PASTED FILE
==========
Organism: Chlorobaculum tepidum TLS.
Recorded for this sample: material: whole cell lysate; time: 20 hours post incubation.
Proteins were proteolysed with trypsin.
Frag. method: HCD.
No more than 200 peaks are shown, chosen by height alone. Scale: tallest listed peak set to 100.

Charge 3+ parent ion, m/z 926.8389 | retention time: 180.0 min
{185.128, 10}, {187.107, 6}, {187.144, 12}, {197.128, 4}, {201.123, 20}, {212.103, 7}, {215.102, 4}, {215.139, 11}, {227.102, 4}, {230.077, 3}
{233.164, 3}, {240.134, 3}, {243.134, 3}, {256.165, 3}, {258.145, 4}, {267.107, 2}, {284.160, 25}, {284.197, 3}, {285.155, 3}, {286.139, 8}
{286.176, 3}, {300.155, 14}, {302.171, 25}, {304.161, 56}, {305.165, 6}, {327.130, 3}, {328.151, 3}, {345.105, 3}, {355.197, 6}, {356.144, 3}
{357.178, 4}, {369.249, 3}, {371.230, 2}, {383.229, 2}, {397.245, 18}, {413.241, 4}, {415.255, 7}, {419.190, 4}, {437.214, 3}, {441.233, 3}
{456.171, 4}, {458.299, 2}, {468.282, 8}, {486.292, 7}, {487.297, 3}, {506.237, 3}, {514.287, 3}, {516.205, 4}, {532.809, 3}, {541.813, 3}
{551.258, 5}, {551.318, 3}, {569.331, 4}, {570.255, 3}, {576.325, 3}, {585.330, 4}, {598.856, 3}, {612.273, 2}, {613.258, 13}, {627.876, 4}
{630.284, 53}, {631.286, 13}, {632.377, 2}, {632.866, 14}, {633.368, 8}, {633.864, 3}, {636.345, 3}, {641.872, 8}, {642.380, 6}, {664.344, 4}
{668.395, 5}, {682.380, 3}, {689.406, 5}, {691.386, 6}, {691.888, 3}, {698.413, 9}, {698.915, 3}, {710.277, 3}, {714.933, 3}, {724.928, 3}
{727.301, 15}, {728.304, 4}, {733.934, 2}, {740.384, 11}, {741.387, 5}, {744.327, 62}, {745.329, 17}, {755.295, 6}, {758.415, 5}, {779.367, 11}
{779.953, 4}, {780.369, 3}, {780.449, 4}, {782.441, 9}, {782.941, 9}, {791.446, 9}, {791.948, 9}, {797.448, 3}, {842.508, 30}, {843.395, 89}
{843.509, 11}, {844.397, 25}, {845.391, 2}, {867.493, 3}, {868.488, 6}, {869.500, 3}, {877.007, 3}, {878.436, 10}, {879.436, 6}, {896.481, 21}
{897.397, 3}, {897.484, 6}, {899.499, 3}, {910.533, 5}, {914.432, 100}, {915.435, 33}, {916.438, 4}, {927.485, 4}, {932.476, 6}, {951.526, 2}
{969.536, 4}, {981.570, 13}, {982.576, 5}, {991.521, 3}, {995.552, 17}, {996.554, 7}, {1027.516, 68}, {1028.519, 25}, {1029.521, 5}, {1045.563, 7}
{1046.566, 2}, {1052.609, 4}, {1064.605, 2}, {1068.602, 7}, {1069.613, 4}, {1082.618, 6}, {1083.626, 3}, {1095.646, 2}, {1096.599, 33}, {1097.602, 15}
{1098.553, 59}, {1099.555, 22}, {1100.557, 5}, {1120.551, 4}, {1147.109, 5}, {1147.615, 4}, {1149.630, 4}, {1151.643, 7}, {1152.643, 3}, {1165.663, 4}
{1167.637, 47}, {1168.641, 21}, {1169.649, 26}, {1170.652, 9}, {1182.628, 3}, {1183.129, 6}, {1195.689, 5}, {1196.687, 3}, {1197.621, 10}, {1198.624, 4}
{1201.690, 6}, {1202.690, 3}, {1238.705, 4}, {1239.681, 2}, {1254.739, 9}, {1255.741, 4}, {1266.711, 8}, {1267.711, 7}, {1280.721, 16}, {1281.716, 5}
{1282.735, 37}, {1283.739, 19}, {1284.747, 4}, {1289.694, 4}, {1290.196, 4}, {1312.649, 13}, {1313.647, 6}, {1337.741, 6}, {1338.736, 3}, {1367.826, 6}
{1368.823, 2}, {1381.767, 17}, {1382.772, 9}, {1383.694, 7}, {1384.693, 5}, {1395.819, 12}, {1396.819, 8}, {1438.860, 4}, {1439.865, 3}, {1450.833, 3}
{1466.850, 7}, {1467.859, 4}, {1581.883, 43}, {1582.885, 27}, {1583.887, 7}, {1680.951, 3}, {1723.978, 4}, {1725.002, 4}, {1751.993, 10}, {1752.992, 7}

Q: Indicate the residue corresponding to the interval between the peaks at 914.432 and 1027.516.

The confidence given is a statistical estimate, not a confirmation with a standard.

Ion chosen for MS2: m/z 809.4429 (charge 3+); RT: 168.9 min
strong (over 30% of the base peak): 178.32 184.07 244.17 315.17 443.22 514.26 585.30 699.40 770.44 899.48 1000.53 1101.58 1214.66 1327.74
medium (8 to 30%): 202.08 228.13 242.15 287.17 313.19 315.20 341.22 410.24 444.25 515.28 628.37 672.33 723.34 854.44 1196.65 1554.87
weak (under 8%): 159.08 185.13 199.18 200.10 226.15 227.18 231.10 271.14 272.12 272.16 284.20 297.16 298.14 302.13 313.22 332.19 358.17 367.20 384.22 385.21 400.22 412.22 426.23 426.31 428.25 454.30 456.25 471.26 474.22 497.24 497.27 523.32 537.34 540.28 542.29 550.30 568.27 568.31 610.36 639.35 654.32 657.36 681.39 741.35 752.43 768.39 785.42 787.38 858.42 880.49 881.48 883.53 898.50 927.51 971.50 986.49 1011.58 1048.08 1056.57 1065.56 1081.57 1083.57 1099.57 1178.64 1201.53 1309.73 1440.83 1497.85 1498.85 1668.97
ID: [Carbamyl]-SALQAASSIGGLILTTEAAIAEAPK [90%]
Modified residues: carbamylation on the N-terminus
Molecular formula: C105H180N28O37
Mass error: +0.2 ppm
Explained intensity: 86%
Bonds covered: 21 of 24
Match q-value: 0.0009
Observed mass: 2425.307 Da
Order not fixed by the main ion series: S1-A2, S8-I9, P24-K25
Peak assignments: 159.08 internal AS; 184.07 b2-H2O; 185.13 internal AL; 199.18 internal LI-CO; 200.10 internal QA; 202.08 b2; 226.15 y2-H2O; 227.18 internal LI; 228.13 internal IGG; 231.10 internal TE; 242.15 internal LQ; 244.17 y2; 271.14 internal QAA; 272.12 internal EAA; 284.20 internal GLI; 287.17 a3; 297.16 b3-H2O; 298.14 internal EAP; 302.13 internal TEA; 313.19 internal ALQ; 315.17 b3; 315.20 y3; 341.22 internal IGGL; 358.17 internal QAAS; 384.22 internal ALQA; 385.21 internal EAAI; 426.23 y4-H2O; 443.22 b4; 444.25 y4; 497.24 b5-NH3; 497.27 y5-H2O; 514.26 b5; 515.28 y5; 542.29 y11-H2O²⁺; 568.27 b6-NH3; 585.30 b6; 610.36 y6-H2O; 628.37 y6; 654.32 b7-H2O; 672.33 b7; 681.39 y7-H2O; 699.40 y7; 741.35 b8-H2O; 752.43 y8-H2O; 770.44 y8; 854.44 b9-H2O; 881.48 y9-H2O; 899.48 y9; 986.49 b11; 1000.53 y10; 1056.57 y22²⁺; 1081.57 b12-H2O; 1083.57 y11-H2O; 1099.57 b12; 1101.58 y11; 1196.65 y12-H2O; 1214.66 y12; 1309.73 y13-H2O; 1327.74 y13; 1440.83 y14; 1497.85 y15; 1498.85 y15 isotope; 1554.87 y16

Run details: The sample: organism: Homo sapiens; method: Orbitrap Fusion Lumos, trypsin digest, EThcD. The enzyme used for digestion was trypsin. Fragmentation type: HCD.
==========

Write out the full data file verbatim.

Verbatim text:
Organism: Chlorobaculum tepidum TLS.
Recorded for this sample: material: whole cell lysate; time: 20 hours post incubation.
Proteins were proteolysed with trypsin.
Frag. method: HCD.
No more than 200 peaks are shown, chosen by height alone. Scale: tallest listed peak set to 100.

Charge 3+ parent ion, m/z 926.8389 | retention time: 180.0 min
{185.128, 10}, {187.107, 6}, {187.144, 12}, {197.128, 4}, {201.123, 20}, {212.103, 7}, {215.102, 4}, {215.139, 11}, {227.102, 4}, {230.077, 3}
{233.164, 3}, {240.134, 3}, {243.134, 3}, {256.165, 3}, {258.145, 4}, {267.107, 2}, {284.160, 25}, {284.197, 3}, {285.155, 3}, {286.139, 8}
{286.176, 3}, {300.155, 14}, {302.171, 25}, {304.161, 56}, {305.165, 6}, {327.130, 3}, {328.151, 3}, {345.105, 3}, {355.197, 6}, {356.144, 3}
{357.178, 4}, {369.249, 3}, {371.230, 2}, {383.229, 2}, {397.245, 18}, {413.241, 4}, {415.255, 7}, {419.190, 4}, {437.214, 3}, {441.233, 3}
{456.171, 4}, {458.299, 2}, {468.282, 8}, {486.292, 7}, {487.297, 3}, {506.237, 3}, {514.287, 3}, {516.205, 4}, {532.809, 3}, {541.813, 3}
{551.258, 5}, {551.318, 3}, {569.331, 4}, {570.255, 3}, {576.325, 3}, {585.330, 4}, {598.856, 3}, {612.273, 2}, {613.258, 13}, {627.876, 4}
{630.284, 53}, {631.286, 13}, {632.377, 2}, {632.866, 14}, {633.368, 8}, {633.864, 3}, {636.345, 3}, {641.872, 8}, {642.380, 6}, {664.344, 4}
{668.395, 5}, {682.380, 3}, {689.406, 5}, {691.386, 6}, {691.888, 3}, {698.413, 9}, {698.915, 3}, {710.277, 3}, {714.933, 3}, {724.928, 3}
{727.301, 15}, {728.304, 4}, {733.934, 2}, {740.384, 11}, {741.387, 5}, {744.327, 62}, {745.329, 17}, {755.295, 6}, {758.415, 5}, {779.367, 11}
{779.953, 4}, {780.369, 3}, {780.449, 4}, {782.441, 9}, {782.941, 9}, {791.446, 9}, {791.948, 9}, {797.448, 3}, {842.508, 30}, {843.395, 89}
{843.509, 11}, {844.397, 25}, {845.391, 2}, {867.493, 3}, {868.488, 6}, {869.500, 3}, {877.007, 3}, {878.436, 10}, {879.436, 6}, {896.481, 21}
{897.397, 3}, {897.484, 6}, {899.499, 3}, {910.533, 5}, {914.432, 100}, {915.435, 33}, {916.438, 4}, {927.485, 4}, {932.476, 6}, {951.526, 2}
{969.536, 4}, {981.570, 13}, {982.576, 5}, {991.521, 3}, {995.552, 17}, {996.554, 7}, {1027.516, 68}, {1028.519, 25}, {1029.521, 5}, {1045.563, 7}
{1046.566, 2}, {1052.609, 4}, {1064.605, 2}, {1068.602, 7}, {1069.613, 4}, {1082.618, 6}, {1083.626, 3}, {1095.646, 2}, {1096.599, 33}, {1097.602, 15}
{1098.553, 59}, {1099.555, 22}, {1100.557, 5}, {1120.551, 4}, {1147.109, 5}, {1147.615, 4}, {1149.630, 4}, {1151.643, 7}, {1152.643, 3}, {1165.663, 4}
{1167.637, 47}, {1168.641, 21}, {1169.649, 26}, {1170.652, 9}, {1182.628, 3}, {1183.129, 6}, {1195.689, 5}, {1196.687, 3}, {1197.621, 10}, {1198.624, 4}
{1201.690, 6}, {1202.690, 3}, {1238.705, 4}, {1239.681, 2}, {1254.739, 9}, {1255.741, 4}, {1266.711, 8}, {1267.711, 7}, {1280.721, 16}, {1281.716, 5}
{1282.735, 37}, {1283.739, 19}, {1284.747, 4}, {1289.694, 4}, {1290.196, 4}, {1312.649, 13}, {1313.647, 6}, {1337.741, 6}, {1338.736, 3}, {1367.826, 6}
{1368.823, 2}, {1381.767, 17}, {1382.772, 9}, {1383.694, 7}, {1384.693, 5}, {1395.819, 12}, {1396.819, 8}, {1438.860, 4}, {1439.865, 3}, {1450.833, 3}
{1466.850, 7}, {1467.859, 4}, {1581.883, 43}, {1582.885, 27}, {1583.887, 7}, {1680.951, 3}, {1723.978, 4}, {1725.002, 4}, {1751.993, 10}, {1752.992, 7}

Q: Indicate the residue corresponding to the interval between the peaks at 914.432 and 1027.516.

The confidence given is a statistical estimate, not a confirmation with a standard.

Ion chosen for MS2: m/z 809.4429 (charge 3+); RT: 168.9 min
strong (over 30% of the base peak): 178.32 184.07 244.17 315.17 443.22 514.26 585.30 699.40 770.44 899.48 1000.53 1101.58 1214.66 1327.74
medium (8 to 30%): 202.08 228.13 242.15 287.17 313.19 315.20 341.22 410.24 444.25 515.28 628.37 672.33 723.34 854.44 1196.65 1554.87
weak (under 8%): 159.08 185.13 199.18 200.10 226.15 227.18 231.10 271.14 272.12 272.16 284.20 297.16 298.14 302.13 313.22 332.19 358.17 367.20 384.22 385.21 400.22 412.22 426.23 426.31 428.25 454.30 456.25 471.26 474.22 497.24 497.27 523.32 537.34 540.28 542.29 550.30 568.27 568.31 610.36 639.35 654.32 657.36 681.39 741.35 752.43 768.39 785.42 787.38 858.42 880.49 881.48 883.53 898.50 927.51 971.50 986.49 1011.58 1048.08 1056.57 1065.56 1081.57 1083.57 1099.57 1178.64 1201.53 1309.73 1440.83 1497.85 1498.85 1668.97
ID: [Carbamyl]-SALQAASSIGGLILTTEAAIAEAPK [90%]
Modified residues: carbamylation on the N-terminus
Molecular formula: C105H180N28O37
Mass error: +0.2 ppm
Explained intensity: 86%
Bonds covered: 21 of 24
Match q-value: 0.0009
Observed mass: 2425.307 Da
Order not fixed by the main ion series: S1-A2, S8-I9, P24-K25
Peak assignments: 159.08 internal AS; 184.07 b2-H2O; 185.13 internal AL; 199.18 internal LI-CO; 200.10 internal QA; 202.08 b2; 226.15 y2-H2O; 227.18 internal LI; 228.13 internal IGG; 231.10 internal TE; 242.15 internal LQ; 244.17 y2; 271.14 internal QAA; 272.12 internal EAA; 284.20 internal GLI; 287.17 a3; 297.16 b3-H2O; 298.14 internal EAP; 302.13 internal TEA; 313.19 internal ALQ; 315.17 b3; 315.20 y3; 341.22 internal IGGL; 358.17 internal QAAS; 384.22 internal ALQA; 385.21 internal EAAI; 426.23 y4-H2O; 443.22 b4; 444.25 y4; 497.24 b5-NH3; 497.27 y5-H2O; 514.26 b5; 515.28 y5; 542.29 y11-H2O²⁺; 568.27 b6-NH3; 585.30 b6; 610.36 y6-H2O; 628.37 y6; 654.32 b7-H2O; 672.33 b7; 681.39 y7-H2O; 699.40 y7; 741.35 b8-H2O; 752.43 y8-H2O; 770.44 y8; 854.44 b9-H2O; 881.48 y9-H2O; 899.48 y9; 986.49 b11; 1000.53 y10; 1056.57 y22²⁺; 1081.57 b12-H2O; 1083.57 y11-H2O; 1099.57 b12; 1101.58 y11; 1196.65 y12-H2O; 1214.66 y12; 1309.73 y13-H2O; 1327.74 y13; 1440.83 y14; 1497.85 y15; 1498.85 y15 isotope; 1554.87 y16

Run details: The sample: organism: Homo sapiens; method: Orbitrap Fusion Lumos, trypsin digest, EThcD. The enzyme used for digestion was trypsin. Fragmentation type: HCD.